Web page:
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Socrates Sculpture Park Releases Design of Its First Permanent Home

In celebration of its thirtieth anniversary, Socrates Sculpture Park has released design renderings for the Cubes, its new 2,640-square-foot two-story home. The building will provide space for the park’s educational and public programming, exhibitions, and administrative offices.

Located at the main entrance to the park, at Vernon Boulevard, the Cubes will be the park’s first permanent structure. Designed by the local architectural firm LOT-EK, the flexible and sustainable space incorporates a 720-square-foot structure made up of six shipping containers originally commissioned by the Whitney Museum of American Art. It served as temporary offices for the institution during its transition from the Marcel Breuer building to its new location downtown. The institution donated the structure to Socrates Sculpture Park when it no longer needed the extra space.

LOT-EK will add twelve additional shipping containers to the recycled structure, embracing the park’s belief that reclamation and revitalization are essential for the environment and referencing its industrial roots. Historically, the park has repurposed shipping containers as temporary storage units, open-air artist studios, and education areas.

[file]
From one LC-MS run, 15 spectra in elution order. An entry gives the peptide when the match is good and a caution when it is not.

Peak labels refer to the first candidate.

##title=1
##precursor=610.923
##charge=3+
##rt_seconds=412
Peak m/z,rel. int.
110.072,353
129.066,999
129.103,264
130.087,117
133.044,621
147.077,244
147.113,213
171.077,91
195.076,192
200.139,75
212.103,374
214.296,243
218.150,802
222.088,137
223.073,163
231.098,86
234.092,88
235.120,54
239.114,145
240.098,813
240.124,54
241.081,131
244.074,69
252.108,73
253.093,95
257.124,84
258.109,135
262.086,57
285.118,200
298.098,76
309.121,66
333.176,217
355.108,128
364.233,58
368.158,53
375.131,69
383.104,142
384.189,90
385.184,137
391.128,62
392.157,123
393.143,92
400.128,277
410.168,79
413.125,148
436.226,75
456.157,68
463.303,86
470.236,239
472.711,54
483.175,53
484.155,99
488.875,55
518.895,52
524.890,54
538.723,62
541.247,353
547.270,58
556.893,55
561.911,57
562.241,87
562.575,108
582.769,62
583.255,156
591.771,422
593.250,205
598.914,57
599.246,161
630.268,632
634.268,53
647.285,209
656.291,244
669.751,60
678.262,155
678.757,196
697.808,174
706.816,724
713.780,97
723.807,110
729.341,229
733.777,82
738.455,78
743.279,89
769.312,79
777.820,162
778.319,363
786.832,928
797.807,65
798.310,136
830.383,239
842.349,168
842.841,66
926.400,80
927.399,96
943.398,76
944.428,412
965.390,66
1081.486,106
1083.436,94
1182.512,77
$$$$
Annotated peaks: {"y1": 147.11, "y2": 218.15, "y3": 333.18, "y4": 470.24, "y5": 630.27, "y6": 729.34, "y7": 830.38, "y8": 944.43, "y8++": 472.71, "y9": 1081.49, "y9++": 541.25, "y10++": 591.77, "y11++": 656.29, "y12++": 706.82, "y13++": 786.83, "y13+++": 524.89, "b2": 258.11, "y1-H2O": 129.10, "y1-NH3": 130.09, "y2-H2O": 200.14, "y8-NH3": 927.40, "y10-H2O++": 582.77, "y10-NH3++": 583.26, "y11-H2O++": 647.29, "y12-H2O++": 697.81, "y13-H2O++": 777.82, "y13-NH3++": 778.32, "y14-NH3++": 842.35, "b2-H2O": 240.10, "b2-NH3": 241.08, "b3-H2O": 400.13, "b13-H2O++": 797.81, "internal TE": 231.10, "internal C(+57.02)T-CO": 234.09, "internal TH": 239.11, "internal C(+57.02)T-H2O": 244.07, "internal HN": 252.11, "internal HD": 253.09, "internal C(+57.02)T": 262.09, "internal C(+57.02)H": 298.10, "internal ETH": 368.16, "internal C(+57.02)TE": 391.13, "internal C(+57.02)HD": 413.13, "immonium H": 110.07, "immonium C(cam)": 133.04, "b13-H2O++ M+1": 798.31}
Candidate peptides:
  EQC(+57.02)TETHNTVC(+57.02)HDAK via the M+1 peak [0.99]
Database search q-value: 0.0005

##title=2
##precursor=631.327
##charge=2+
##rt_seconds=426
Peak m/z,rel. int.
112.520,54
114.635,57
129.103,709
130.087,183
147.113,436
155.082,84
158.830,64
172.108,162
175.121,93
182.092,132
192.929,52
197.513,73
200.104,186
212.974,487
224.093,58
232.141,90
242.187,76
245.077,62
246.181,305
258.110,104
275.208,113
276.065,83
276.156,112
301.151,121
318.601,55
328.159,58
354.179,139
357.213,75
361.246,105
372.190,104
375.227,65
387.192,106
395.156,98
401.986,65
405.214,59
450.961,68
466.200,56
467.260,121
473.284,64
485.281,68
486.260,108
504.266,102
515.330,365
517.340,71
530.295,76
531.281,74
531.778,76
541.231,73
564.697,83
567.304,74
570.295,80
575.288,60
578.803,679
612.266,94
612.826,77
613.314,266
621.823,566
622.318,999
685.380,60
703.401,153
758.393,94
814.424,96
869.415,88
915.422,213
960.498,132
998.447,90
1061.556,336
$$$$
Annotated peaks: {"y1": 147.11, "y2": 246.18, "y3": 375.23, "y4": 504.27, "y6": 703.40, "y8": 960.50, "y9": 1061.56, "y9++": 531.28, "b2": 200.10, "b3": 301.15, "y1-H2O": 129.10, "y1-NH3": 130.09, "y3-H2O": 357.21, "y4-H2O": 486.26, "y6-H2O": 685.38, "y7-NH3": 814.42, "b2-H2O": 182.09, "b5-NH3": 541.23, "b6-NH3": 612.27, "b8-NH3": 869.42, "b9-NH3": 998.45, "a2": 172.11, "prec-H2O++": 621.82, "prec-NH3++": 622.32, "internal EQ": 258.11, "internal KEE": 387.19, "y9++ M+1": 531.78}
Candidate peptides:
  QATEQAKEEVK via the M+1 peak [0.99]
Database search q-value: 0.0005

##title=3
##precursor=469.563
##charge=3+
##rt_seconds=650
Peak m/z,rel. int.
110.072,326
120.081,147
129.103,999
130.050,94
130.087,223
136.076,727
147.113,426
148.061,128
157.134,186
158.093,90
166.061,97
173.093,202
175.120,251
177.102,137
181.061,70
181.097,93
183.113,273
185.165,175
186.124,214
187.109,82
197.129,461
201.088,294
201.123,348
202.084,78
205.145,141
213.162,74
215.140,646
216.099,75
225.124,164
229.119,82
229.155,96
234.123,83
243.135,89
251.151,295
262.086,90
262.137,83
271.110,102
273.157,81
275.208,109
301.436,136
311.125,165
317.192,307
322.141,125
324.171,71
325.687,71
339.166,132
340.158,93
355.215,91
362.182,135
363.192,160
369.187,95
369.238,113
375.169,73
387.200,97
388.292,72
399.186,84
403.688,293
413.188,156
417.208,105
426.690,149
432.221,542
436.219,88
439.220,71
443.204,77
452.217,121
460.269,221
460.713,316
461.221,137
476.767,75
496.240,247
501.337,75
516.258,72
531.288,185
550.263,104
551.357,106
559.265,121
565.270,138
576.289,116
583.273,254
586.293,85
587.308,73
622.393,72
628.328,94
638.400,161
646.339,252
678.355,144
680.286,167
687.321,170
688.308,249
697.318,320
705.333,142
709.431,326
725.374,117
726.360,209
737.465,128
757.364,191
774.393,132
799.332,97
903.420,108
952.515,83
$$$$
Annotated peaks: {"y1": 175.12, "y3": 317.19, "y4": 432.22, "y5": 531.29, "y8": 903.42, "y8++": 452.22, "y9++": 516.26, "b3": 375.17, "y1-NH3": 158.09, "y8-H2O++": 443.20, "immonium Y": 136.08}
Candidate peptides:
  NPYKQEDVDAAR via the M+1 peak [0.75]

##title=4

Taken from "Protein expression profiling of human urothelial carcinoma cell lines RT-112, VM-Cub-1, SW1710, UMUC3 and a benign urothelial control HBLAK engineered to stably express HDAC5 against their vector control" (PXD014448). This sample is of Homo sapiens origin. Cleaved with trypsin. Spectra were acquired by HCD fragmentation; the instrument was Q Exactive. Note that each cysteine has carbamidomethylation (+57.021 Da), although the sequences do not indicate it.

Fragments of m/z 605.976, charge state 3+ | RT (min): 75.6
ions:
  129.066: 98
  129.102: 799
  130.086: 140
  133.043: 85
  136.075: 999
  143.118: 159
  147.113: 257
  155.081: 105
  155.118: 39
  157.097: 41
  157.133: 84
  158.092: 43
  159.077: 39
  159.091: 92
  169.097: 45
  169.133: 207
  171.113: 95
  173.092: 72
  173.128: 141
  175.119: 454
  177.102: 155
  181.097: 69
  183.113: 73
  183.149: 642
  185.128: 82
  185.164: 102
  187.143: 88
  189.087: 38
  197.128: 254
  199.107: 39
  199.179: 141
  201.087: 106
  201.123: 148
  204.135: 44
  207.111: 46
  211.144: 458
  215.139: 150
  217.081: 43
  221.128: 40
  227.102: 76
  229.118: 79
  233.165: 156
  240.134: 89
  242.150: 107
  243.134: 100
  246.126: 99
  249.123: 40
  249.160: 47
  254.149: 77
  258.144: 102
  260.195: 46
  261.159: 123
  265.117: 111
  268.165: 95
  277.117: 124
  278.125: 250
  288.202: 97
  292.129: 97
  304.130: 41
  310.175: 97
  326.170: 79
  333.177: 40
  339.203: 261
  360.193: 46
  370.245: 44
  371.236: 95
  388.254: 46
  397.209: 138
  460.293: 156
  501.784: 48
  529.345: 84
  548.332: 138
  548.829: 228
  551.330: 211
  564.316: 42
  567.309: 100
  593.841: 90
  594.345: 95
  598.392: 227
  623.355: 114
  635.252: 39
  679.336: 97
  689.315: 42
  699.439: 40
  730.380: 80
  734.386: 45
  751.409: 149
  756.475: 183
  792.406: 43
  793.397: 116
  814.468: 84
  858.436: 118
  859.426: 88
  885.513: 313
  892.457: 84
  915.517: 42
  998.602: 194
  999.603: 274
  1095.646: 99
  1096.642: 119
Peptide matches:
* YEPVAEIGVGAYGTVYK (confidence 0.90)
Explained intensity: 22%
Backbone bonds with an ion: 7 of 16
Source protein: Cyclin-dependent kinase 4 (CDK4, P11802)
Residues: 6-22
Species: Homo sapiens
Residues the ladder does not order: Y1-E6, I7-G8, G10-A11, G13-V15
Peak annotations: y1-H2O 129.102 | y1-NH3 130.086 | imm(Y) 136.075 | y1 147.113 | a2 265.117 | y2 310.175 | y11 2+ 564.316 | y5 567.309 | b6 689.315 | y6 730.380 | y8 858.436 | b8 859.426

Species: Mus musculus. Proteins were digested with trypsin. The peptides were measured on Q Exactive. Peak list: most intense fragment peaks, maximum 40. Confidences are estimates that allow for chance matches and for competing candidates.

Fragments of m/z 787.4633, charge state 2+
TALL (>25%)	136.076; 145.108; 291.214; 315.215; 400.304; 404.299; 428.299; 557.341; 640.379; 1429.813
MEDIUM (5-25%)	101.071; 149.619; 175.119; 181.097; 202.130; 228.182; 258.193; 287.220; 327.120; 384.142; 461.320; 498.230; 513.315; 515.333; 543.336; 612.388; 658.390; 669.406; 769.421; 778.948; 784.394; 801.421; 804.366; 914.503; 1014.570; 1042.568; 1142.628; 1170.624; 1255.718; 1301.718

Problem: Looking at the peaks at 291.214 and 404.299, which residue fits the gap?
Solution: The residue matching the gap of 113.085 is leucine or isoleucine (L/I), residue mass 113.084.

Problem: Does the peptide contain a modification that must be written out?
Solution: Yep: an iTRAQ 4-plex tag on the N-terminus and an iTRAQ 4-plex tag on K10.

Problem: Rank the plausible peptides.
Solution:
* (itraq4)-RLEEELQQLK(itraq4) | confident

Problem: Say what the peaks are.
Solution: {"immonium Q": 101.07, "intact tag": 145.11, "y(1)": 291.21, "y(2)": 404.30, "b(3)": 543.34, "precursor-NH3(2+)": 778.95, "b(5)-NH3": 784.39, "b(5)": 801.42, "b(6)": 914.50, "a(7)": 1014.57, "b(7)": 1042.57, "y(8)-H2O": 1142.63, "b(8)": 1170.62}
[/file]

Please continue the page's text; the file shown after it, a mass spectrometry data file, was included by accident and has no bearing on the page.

“Once an industrial landfill, Socrates Sculpture Park is now one of the city’s most exciting, interactive, and accessible spaces for public art,” NYC Parks commissioner Mitchell Silver said. “With the installation of ‘The Cubes,’ Socrates will be able to host year-round programming, reaching even more New Yorkers. We’re grateful for our partnership with Socrates Sculpture Park and look forward to growing and expanding this cultural gem on the waterfront.”

The park, which draws 150,000 visitors each year, has presented public artworks by more than 1,000 artists and organized programming that has served 10,000 youths annually, and it also hosts programming from opera, dance, and film festivals to community-service events such as job-creation initiatives.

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